Design patents or trade dress: protecting intellectual property in China


Identifying a direct line to a successful IP portfolio in China is not easy. There are many variables in the equation, including knowing the gray areas between the lines of the law of black letters and the ability to be creative. It is this last variable which often plays the most important role. Creativity requires an understanding of the Chinese intellectual property (IP) system both as codified and as practiced.

Protecting the outward appearance of an item can be a fundamental part of an intellectual property portfolio. Too often, available avenues of protection, such as design patents, are ignored by outsiders. As a result, IP portfolios in China may be incomplete and application opportunities may be lost. But design patents aren’t necessarily the only way to protect an object’s outward appearance. Step into the protection of China’s trade dress, an often misunderstood and relatively undeveloped form of protection of the same outward appearance. Understanding the two forms of protection will help companies better protect their intellectual property portfolios in China.

Practice of design patents in China

A “design” is a new conception of shape, pattern or color, and their combination, which creates an aesthetic feeling and is suitable for industrial application by Chinese standards. Patent law. The design patent in China is a popular form of patent protection, at least for Chinese people who file about ten times as many design patent applications in China as foreign applicants. A design patent in China is relatively inexpensive, easy to obtain, and of value. Design patents in China do not undergo extensive scrutiny and are issued quickly, usually within weeks or months. Once granted, they have a lifespan of ten years.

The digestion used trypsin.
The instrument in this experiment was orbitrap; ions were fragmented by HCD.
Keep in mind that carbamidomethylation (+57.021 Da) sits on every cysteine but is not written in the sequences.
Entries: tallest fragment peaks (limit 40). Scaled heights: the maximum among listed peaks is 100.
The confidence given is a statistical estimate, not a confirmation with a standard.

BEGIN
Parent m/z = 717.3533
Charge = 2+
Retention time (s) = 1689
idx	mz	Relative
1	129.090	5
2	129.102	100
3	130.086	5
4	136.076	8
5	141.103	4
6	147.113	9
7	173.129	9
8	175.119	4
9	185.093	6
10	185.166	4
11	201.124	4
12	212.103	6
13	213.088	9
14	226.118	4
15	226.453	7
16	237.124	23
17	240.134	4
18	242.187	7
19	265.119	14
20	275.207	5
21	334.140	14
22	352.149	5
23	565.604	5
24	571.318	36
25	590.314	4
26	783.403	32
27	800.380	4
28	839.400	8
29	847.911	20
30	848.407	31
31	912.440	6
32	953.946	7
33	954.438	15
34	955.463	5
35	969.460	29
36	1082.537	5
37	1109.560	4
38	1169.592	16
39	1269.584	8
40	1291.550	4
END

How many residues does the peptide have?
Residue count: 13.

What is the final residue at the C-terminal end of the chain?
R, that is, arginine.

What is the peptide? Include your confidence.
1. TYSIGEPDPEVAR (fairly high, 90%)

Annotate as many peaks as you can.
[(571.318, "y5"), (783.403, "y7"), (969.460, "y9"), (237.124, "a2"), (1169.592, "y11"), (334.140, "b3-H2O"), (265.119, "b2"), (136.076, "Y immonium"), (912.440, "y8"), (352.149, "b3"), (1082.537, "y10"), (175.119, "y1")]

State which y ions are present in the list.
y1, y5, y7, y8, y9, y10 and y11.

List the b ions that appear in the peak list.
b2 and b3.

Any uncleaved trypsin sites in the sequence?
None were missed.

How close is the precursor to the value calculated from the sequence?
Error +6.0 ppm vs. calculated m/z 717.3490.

And the design patents in China have endurance. When challenged, the validity rate of Chinese design patents, around 42%, is comparable to that of Chinese invention patents, with validity rates of 46%, and is much better than the validity rate. validity of utility model patents.

One of the reasons why foreign applicants are scarce is the lack of experience with the Chinese intellectual property system. An American practitioner would know that in the United States, patent protection for designs is generally limited to protecting the ornamental aspect of the article, and not necessarily its function. For example, a vehicle fender is usually primarily ornamental and may be protected by a U.S. design patent, whereas a vehicle’s transmission would not, as transmissions are normally fully functional. This is not the case in China, where design patents can cover functional products.

Another major deterrent to seeking design patent protection in China is the perception that Chinese courts will not find an infringement unless the offending item is a virtual photocopy of the design patent itself. Although the courts have historically shown little flexibility in this regard, there is evidence that attitudes are changing. See, for example, Matsushita v. Kingdom, Beijing High Court (2016), and M&G v. Deli, Shanghai Intellectual Property Court (2016), where the similarities between the offending product and the design patent were considered sufficient to find patent infringement without being identical.